Monday, February 27, 2012
Teaching children how to read is a daunting task. Getting them to be able to recognize letters, know all of their sounds, what they create when they fit together and what those words mean as a whole is a lot to do. It's no wonder many children have a hard time learning how to read. The largest and most important part about learning how to read, however, is comprehension. Sure, if you can read the sounds and words that the letters make that's great, but if you do not understand what the writer is trying to say in their writing there really is no point in being able to read. Comprehending the messages in writing and books is one of the most influential parts of teaching how to read. There are a number of different strategies that can be implemented when teaching children how to read and using these strategies is key in ensuring comprehension in new readers. One of the most beneficial ideas to instill in children when they get lost and stop comprehending is asking them to try to remember when they stopped following the story or where they stopped comprehending. Getting children to realize when they are comprehending is important because later on they will be able to self correct when their mind starts to drift away from what they are reading.
Monday, February 20, 2012
Many teachers rely on leveled books to correctly teach their students how to read and to keep them on the right track toward becoming a proficient reader. Although there are many good aspects of leveled books, there are also many negative traits as well. The original thought process behind the leveled books is to make reading easier for students and to make sure that the reading is at their particular level. However, reading only leveled books can hinder students' reading capabilities by not allowing them to try to read books that may be a bit harder than their teacher thinks would fit their reading level. This prevents children from being able to learn from their mistakes when trying to read more difficult books. Children can gain a lot from attempting to read books above their reading level. Also, placing children in a particular reading level can be a very subjective process because levels are not always the same for each child. Children have different needs in different areas and placing them all in the same group does not help each student individually to succeed.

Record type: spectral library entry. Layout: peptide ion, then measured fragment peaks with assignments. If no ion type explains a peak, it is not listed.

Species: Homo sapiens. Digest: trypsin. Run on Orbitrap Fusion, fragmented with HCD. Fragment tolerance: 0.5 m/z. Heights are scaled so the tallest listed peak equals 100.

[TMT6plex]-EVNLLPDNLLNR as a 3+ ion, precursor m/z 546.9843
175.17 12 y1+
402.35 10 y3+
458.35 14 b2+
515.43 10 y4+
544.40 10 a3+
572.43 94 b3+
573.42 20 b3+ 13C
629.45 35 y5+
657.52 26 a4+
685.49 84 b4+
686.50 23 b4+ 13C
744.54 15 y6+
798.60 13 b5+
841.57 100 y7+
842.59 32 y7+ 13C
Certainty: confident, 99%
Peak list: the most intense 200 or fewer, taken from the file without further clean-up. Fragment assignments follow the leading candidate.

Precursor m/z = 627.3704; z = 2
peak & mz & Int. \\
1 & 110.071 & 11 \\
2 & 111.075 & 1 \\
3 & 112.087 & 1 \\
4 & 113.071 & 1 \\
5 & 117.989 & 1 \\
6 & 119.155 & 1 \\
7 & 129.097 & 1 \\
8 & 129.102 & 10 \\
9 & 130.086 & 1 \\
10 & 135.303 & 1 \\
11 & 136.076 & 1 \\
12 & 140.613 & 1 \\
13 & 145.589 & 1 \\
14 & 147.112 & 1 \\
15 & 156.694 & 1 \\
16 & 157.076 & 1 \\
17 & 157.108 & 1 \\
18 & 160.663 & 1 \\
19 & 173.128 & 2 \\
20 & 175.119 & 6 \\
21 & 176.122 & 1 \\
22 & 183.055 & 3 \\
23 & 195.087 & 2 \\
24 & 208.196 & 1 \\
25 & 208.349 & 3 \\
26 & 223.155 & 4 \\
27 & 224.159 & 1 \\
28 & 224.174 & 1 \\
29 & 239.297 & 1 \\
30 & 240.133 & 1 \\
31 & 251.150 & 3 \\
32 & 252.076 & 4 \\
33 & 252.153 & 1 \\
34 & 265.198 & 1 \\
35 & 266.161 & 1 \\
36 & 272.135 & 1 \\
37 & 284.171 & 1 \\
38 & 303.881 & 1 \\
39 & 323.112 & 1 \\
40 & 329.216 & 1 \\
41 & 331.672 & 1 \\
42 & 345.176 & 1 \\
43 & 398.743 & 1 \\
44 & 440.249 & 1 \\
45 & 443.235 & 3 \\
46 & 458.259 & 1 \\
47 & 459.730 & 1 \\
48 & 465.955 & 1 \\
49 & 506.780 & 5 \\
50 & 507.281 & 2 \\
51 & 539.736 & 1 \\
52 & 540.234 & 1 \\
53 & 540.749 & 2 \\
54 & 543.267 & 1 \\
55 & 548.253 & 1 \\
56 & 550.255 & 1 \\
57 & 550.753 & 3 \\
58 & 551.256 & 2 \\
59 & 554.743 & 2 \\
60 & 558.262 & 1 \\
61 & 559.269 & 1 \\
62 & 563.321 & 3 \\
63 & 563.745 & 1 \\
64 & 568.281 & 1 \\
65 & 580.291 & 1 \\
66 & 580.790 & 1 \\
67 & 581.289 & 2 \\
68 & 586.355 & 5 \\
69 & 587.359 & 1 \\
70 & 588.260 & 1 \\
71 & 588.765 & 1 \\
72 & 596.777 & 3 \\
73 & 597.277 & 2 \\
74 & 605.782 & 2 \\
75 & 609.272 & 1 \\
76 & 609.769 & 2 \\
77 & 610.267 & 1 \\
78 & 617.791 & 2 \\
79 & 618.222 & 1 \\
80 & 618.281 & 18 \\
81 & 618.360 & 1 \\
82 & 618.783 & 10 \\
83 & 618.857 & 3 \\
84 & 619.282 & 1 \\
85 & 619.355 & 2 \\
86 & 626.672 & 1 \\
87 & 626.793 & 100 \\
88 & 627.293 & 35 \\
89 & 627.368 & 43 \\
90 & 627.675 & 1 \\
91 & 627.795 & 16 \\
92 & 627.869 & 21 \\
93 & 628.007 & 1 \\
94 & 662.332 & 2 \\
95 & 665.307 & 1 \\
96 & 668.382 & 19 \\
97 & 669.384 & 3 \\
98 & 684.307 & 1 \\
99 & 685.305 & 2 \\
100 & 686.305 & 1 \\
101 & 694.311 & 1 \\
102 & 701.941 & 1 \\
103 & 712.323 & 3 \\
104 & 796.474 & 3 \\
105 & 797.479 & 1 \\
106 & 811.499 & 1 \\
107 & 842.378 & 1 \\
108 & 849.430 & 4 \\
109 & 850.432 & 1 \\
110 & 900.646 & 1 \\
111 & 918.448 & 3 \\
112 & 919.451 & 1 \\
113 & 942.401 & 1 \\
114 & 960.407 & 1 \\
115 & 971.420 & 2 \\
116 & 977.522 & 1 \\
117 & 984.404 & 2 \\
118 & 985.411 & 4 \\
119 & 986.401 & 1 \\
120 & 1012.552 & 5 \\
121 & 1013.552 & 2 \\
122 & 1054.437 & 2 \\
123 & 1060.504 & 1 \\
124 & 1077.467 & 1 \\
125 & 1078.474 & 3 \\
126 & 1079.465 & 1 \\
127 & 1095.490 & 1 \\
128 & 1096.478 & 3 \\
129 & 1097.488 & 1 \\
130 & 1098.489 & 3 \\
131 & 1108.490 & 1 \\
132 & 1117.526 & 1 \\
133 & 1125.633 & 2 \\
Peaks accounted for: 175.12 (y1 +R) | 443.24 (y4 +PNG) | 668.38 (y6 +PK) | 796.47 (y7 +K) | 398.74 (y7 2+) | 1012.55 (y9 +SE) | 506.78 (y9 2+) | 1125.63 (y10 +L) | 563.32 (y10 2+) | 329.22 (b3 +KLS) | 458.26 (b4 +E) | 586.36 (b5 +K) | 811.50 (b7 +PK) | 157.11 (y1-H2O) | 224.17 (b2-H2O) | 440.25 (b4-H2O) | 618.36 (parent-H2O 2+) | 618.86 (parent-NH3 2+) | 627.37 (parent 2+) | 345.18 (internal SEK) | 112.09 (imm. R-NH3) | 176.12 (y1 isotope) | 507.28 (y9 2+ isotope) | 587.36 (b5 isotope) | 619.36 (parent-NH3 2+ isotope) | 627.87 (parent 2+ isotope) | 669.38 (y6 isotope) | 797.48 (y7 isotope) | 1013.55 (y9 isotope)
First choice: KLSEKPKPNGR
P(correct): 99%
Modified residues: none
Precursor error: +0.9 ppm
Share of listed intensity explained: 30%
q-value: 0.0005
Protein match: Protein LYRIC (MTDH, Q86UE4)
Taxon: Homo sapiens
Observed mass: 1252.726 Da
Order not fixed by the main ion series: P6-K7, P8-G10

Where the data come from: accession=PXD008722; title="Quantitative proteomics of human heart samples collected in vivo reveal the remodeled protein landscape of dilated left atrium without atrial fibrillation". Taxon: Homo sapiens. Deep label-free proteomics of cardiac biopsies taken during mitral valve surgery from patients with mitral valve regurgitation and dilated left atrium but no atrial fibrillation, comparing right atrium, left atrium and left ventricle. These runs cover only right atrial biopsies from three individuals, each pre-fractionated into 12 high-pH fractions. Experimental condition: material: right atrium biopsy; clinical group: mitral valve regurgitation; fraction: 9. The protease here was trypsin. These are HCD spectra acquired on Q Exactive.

Tuesday, February 7, 2012
I have always thought that if I did not know how to say a word that I should sound it out to find out what it is. According to some teachers, sounding words out is not a good idea. Some say that if a beginning reader sounds a word out they are only making the sounds of each letter individually instead of seeing the word as a whole. This will then hinder their reading because the child will not be able to figure out how the word is really supposed to be pronounced. During my field experience last week, the kindergarten teacher spent a majority of the day talking about "stretching out" the words that the children did not know. While I was observing the children reading individually, I noticed that many of them were trying to read books that were above their reading level and they spent a lot of time stretching out the words they did not know. Although this was helpful some of the time in decoding the words, I noticed that they would sound the word out letter by letter and although they made the noises of each letter they often did not put all of the sounds together to figure out the full word. They would simply move on through the book sounding out letter noises, but not reading the full words or comprehend anything that was happening in the story. I think that for beginning readers, sounding or stretching words out is not the best practice, but for more advanced readers, it can be a good tool to use.